In an effort to more fully and more transparently reach our clientele (parents, students, grandparents, friends) we developed two signature event series. The first, 'Head Space', is a monthly, one- to two-minute video series in which our head of school, Liz Hofreuter, speaks directly to camera about anything from current events to school philosophy to parenting difficulties. It has been received with open arms and a seemingly insatiable appetite. The video series has helped us communicate our points of view clearly and, as importantly, control our messaging with regard to often unclear campus norms or parental challenges. The second, The ESK (Elizabeth Stifle Kline) Power Parenting Series, is a monthly open-door meeting between our head of school, Liz Hofreuter, and current and prospective parents. During these roughly hour-long meetings, we address a wide range of topics including both timely and evergreen parent concerns. We also address specific parental concerns during a Q&A session near the end of the meeting. It has been powerful, to say the least, to watch our head of school answer difficult questions directly and without spin in real time. Following each ESK Power Parenting meeting, our participants are invited into our classrooms for a 30 minute 'open house' of sorts. They may visit their children or a classroom they've never seen before. Each of these series have helped to create an atmosphere of trust and appreciation. Each break traditional barriers between school and home and aid in developing a true partnership between students, parents, and teachers rather than the all-too-familiar adversarial relationship many of us lived. Further, each of these series has connected administrative goals and values with faculty and staff, helping to establish a truly shared vision. This, in turn, has aided in the school-wide mindset shift necessary to embark on the new initiatives highlighted in this innovation. CLICK THIS LINK FOR MORE INFORMATIONWCDS Head Space Video Playlist2018-2019 Power Parenting Schedule
Compassionate Schools Initiative
“For any of us to do our best work,” Liz Hofreuter, head of Wheeling Country Day School, said, “we have to be in the right head space.”Hofreuter wants to bring more compassion to her town, starting at her school. She hopes Country Day can develop best practices to be used by anyone who works with young children.She plans to formalize existing compassion curriculum that’s been developing at the school for the past 5 years. The idea is to help students cultivate focus, resilience, empathy and level-headedness...CLICK THIS LINK FOR THE REST OF THE STORY AND MORE INFORMATIONCan Teaching Kids Compassion Change Culture? (accompanying audio at end of article)Yoga at every grade level establishes a presence of mind and bodyConflict Resolution SpaceDaily Closing Circle to express 'Appreciations, Apologies, A-has'School Wide 'You Matter' Compassionate Campaign
Third Graders Partner with Local Zoo to Create Animal Habitat Enhancements
In 2016, Wheeling Country Day School entered into a partnership with The Good Zoo Oglebay Park. They learned about the animals at the zoo and how the zoo operated within the community. The administrators at Oglebay also discussed various ways to increase visitors to the zoo and 'hired' the third graders to create animal habitat enhancements to aid in this goal. Students would go on to research specific animals housed at the Good Zoo before designing and building enhancement to be placed within the animal's habitat. Each of these was created with the goal of improving the experience of both animal and visitor, while increasing the total number of customers throughout the year. This partnership has added depth and realness to the unit and given students an inside look at everything from business marketing and animal rights. Leopard Habitat EnhancementLemur Habitat EnhancementSnake Habitat EnhancementCLICK THESE LINKS FOR MORE INFORMATIONElla Explains Enhancement #1Darryn Explains Enhancement #2Jules and Cameron Explain Enhancement #3Example of Leopard Enhancement Design Phase3rd Graders Travel to Local Zoo to Learn About Animal EnrichmentRed Panda Network Recognizes our Partnership on Facebook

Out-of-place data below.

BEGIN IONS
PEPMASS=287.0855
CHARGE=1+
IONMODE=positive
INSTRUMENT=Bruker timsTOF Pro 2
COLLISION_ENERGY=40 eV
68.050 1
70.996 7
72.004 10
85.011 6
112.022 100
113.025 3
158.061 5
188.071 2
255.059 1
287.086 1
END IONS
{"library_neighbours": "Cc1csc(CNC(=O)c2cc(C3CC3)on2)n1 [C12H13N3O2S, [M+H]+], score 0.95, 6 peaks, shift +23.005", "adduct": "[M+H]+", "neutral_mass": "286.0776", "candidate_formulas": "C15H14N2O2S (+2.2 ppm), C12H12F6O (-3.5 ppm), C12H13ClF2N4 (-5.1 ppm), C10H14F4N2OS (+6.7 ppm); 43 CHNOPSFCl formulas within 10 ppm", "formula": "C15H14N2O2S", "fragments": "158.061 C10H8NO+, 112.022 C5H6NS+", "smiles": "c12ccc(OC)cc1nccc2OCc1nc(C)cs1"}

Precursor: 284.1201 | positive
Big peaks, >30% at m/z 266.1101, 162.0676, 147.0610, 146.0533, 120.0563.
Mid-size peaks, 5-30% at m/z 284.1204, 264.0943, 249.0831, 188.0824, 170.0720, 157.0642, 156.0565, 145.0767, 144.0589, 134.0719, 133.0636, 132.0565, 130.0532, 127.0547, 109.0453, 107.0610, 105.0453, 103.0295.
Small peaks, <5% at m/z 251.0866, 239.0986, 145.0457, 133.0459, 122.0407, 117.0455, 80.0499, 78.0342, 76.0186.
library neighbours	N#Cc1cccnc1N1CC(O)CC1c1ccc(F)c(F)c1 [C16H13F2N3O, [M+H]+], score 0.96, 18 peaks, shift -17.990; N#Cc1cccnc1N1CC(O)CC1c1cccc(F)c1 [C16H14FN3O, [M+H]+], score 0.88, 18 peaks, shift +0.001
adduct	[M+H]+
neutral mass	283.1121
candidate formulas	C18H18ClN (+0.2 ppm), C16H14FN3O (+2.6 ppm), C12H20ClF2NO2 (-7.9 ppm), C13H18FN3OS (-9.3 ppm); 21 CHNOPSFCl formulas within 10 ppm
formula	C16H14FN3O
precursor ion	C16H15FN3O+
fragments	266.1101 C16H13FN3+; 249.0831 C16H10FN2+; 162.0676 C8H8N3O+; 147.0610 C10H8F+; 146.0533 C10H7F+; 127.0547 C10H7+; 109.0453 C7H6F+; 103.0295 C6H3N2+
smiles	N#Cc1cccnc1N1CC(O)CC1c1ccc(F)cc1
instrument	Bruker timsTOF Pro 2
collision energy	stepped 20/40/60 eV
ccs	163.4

Junior Kindergarten Takes a 'Trip' Around the World
In spring 2018, Junior Kindergarten students studied a variety of cultures and traditions from countries around the world. Each week, students would create artworks, learn cultural traditions, and hear from experts about each of nation on their 'trip'. The eight week, all immersive project culminated in a wide ranging interview of each student to help them reflect in their own words and document the wildly successful process.  CLICK THIS LINK FOR MORE INFORMATION Wee Wanderers Featured Blog PostWee Wanderers Video
Weather Balloon Launch: ‘Truly a Five-Sense Experience’
“I think all of the science and vocabulary and content knowledge truly becomes secondary to the idea of doing,” he said. “It’s immersive. They embrace each other’s curiosity but ask hard questions. They argue over goals and discover the problems before they start solving them. They feel the materials...which I find to be more valuable and more lasting than any chapter in any textbook...” CLICK THESE LINKS FOR MORE INFORMATIONWeather Balloon Liftoff VideoWeather Balloon Featured Article5th Grade Weather Balloon TeamWheeling Country Day School Campus from 500 feetEarth's Horizon from the StratosphereBalloon Burst from 100,000 Feet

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Achievements & Awards

May 2019
100 views
December 2018
Innovation added to the HundrED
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Inspired to implement this? Here's how...

01
Make the Weather: Create a safe environment
Act in such a way to allow teachers and students to make the decision to trust us. While leadership requires vision, trust grows from one's competence, compassion, character, and consistency.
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02
The Heart of a Lion: Be courageous enough to be vulnerable
As school leaders we must humble ourselves to share who we are and to learn something new.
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03
Embrace the Weird: Motivation to Innovate
In every school or organization there are pockets of innovation. Identify those bright spots and engage them with stories of your vision. A leader is a "lone nut" until that first follower joins in.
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04
Walk with me: Reimagine Feedback
Solidifying innovation as the new normal requires reimaging evaluation as a shared process among peers. As leaders we applaud success, encourage failing forward and show gratitude. In so doing we multiply innovation and allow every learner (adult and child) to flourish.